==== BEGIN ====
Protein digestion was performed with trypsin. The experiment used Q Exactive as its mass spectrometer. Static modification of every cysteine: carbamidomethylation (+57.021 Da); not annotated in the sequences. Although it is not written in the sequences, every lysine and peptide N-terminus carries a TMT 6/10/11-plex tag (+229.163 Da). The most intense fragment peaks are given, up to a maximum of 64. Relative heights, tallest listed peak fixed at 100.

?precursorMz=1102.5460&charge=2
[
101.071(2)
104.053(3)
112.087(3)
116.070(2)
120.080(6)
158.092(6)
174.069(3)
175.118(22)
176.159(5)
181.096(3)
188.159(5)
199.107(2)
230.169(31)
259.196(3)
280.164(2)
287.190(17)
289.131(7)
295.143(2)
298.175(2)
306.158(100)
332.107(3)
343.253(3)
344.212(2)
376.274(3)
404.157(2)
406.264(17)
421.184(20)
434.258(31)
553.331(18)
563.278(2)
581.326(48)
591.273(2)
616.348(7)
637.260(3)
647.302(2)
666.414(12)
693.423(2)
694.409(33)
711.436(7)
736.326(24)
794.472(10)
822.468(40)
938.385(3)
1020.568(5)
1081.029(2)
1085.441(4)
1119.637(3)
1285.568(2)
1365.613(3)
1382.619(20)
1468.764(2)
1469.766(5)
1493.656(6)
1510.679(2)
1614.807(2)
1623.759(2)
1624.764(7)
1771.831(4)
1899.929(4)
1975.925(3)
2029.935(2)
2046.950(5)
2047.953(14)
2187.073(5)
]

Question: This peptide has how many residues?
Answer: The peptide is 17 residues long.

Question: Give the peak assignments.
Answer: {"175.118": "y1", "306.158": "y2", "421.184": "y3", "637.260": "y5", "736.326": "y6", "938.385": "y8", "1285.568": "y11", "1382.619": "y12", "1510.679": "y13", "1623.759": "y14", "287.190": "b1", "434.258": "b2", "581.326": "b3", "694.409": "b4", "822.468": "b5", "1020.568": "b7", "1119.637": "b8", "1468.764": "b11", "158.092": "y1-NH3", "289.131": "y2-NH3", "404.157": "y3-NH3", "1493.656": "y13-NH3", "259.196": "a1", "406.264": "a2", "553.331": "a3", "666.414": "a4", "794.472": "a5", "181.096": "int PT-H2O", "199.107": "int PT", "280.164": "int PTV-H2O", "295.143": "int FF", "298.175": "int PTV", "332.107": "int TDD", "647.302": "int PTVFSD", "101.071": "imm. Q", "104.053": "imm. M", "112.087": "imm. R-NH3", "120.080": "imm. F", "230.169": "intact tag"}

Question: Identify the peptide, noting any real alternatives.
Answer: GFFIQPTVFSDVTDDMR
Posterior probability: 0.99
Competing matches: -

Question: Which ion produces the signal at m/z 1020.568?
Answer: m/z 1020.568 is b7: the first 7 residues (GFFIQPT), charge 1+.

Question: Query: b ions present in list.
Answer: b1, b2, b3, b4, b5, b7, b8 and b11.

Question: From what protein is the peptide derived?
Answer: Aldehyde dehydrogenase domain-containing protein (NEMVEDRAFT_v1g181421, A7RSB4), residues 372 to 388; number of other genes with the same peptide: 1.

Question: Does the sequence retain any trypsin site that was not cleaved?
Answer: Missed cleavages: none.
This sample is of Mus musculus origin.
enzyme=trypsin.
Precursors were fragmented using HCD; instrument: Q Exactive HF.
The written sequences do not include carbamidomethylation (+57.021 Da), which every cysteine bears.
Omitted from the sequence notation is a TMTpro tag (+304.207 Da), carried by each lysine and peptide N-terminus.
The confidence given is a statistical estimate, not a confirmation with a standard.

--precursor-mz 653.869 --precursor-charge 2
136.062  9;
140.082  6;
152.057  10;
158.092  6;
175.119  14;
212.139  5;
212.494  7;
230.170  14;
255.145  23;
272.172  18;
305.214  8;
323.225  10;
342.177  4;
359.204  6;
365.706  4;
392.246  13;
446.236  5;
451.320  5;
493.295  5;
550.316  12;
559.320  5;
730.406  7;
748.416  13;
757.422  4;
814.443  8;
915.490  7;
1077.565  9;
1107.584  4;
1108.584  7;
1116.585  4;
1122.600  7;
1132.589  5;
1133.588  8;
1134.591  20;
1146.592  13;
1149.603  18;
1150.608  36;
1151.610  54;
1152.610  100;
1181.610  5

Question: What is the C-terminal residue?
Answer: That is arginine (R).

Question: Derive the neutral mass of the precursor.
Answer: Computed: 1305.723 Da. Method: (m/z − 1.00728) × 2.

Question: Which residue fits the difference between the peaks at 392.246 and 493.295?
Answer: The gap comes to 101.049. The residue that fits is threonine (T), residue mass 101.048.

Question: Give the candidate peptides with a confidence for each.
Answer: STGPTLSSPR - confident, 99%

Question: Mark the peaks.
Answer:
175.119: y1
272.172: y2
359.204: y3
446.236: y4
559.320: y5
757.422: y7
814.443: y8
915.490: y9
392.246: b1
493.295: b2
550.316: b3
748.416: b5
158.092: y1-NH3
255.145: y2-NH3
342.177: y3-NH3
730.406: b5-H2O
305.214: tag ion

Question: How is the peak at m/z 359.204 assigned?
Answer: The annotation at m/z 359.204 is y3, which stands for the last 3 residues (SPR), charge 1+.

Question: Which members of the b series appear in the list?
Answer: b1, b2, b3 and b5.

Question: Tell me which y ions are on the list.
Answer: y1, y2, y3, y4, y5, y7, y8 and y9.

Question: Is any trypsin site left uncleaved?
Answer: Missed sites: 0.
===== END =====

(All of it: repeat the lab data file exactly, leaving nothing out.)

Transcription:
Protein digestion was performed with trypsin. The experiment used Q Exactive as its mass spectrometer. Static modification of every cysteine: carbamidomethylation (+57.021 Da); not annotated in the sequences. Although it is not written in the sequences, every lysine and peptide N-terminus carries a TMT 6/10/11-plex tag (+229.163 Da). The most intense fragment peaks are given, up to a maximum of 64. Relative heights, tallest listed peak fixed at 100.

?precursorMz=1102.5460&charge=2
[
101.071(2)
104.053(3)
112.087(3)
116.070(2)
120.080(6)
158.092(6)
174.069(3)
175.118(22)
176.159(5)
181.096(3)
188.159(5)
199.107(2)
230.169(31)
259.196(3)
280.164(2)
287.190(17)
289.131(7)
295.143(2)
298.175(2)
306.158(100)
332.107(3)
343.253(3)
344.212(2)
376.274(3)
404.157(2)
406.264(17)
421.184(20)
434.258(31)
553.331(18)
563.278(2)
581.326(48)
591.273(2)
616.348(7)
637.260(3)
647.302(2)
666.414(12)
693.423(2)
694.409(33)
711.436(7)
736.326(24)
794.472(10)
822.468(40)
938.385(3)
1020.568(5)
1081.029(2)
1085.441(4)
1119.637(3)
1285.568(2)
1365.613(3)
1382.619(20)
1468.764(2)
1469.766(5)
1493.656(6)
1510.679(2)
1614.807(2)
1623.759(2)
1624.764(7)
1771.831(4)
1899.929(4)
1975.925(3)
2029.935(2)
2046.950(5)
2047.953(14)
2187.073(5)
]

Question: This peptide has how many residues?
Answer: The peptide is 17 residues long.

Question: Give the peak assignments.
Answer: {"175.118": "y1", "306.158": "y2", "421.184": "y3", "637.260": "y5", "736.326": "y6", "938.385": "y8", "1285.568": "y11", "1382.619": "y12", "1510.679": "y13", "1623.759": "y14", "287.190": "b1", "434.258": "b2", "581.326": "b3", "694.409": "b4", "822.468": "b5", "1020.568": "b7", "1119.637": "b8", "1468.764": "b11", "158.092": "y1-NH3", "289.131": "y2-NH3", "404.157": "y3-NH3", "1493.656": "y13-NH3", "259.196": "a1", "406.264": "a2", "553.331": "a3", "666.414": "a4", "794.472": "a5", "181.096": "int PT-H2O", "199.107": "int PT", "280.164": "int PTV-H2O", "295.143": "int FF", "298.175": "int PTV", "332.107": "int TDD", "647.302": "int PTVFSD", "101.071": "imm. Q", "104.053": "imm. M", "112.087": "imm. R-NH3", "120.080": "imm. F", "230.169": "intact tag"}

Question: Identify the peptide, noting any real alternatives.
Answer: GFFIQPTVFSDVTDDMR
Posterior probability: 0.99
Competing matches: -

Question: Which ion produces the signal at m/z 1020.568?
Answer: m/z 1020.568 is b7: the first 7 residues (GFFIQPT), charge 1+.

Question: Query: b ions present in list.
Answer: b1, b2, b3, b4, b5, b7, b8 and b11.

Question: From what protein is the peptide derived?
Answer: Aldehyde dehydrogenase domain-containing protein (NEMVEDRAFT_v1g181421, A7RSB4), residues 372 to 388; number of other genes with the same peptide: 1.

Question: Does the sequence retain any trypsin site that was not cleaved?
Answer: Missed cleavages: none.
This sample is of Mus musculus origin.
enzyme=trypsin.
Precursors were fragmented using HCD; instrument: Q Exactive HF.
The written sequences do not include carbamidomethylation (+57.021 Da), which every cysteine bears.
Omitted from the sequence notation is a TMTpro tag (+304.207 Da), carried by each lysine and peptide N-terminus.
The confidence given is a statistical estimate, not a confirmation with a standard.

--precursor-mz 653.869 --precursor-charge 2
136.062  9;
140.082  6;
152.057  10;
158.092  6;
175.119  14;
212.139  5;
212.494  7;
230.170  14;
255.145  23;
272.172  18;
305.214  8;
323.225  10;
342.177  4;
359.204  6;
365.706  4;
392.246  13;
446.236  5;
451.320  5;
493.295  5;
550.316  12;
559.320  5;
730.406  7;
748.416  13;
757.422  4;
814.443  8;
915.490  7;
1077.565  9;
1107.584  4;
1108.584  7;
1116.585  4;
1122.600  7;
1132.589  5;
1133.588  8;
1134.591  20;
1146.592  13;
1149.603  18;
1150.608  36;
1151.610  54;
1152.610  100;
1181.610  5

Question: What is the C-terminal residue?
Answer: That is arginine (R).

Question: Derive the neutral mass of the precursor.
Answer: Computed: 1305.723 Da. Method: (m/z − 1.00728) × 2.

Question: Which residue fits the difference between the peaks at 392.246 and 493.295?
Answer: The gap comes to 101.049. The residue that fits is threonine (T), residue mass 101.048.

Question: Give the candidate peptides with a confidence for each.
Answer: STGPTLSSPR - confident, 99%

Question: Mark the peaks.
Answer:
175.119: y1
272.172: y2
359.204: y3
446.236: y4
559.320: y5
757.422: y7
814.443: y8
915.490: y9
392.246: b1
493.295: b2
550.316: b3
748.416: b5
158.092: y1-NH3
255.145: y2-NH3
342.177: y3-NH3
730.406: b5-H2O
305.214: tag ion

Question: How is the peak at m/z 359.204 assigned?
Answer: The annotation at m/z 359.204 is y3, which stands for the last 3 residues (SPR), charge 1+.

Question: Which members of the b series appear in the list?
Answer: b1, b2, b3 and b5.

Question: Tell me which y ions are on the list.
Answer: y1, y2, y3, y4, y5, y7, y8 and y9.

Question: Is any trypsin site left uncleaved?
Answer: Missed sites: 0.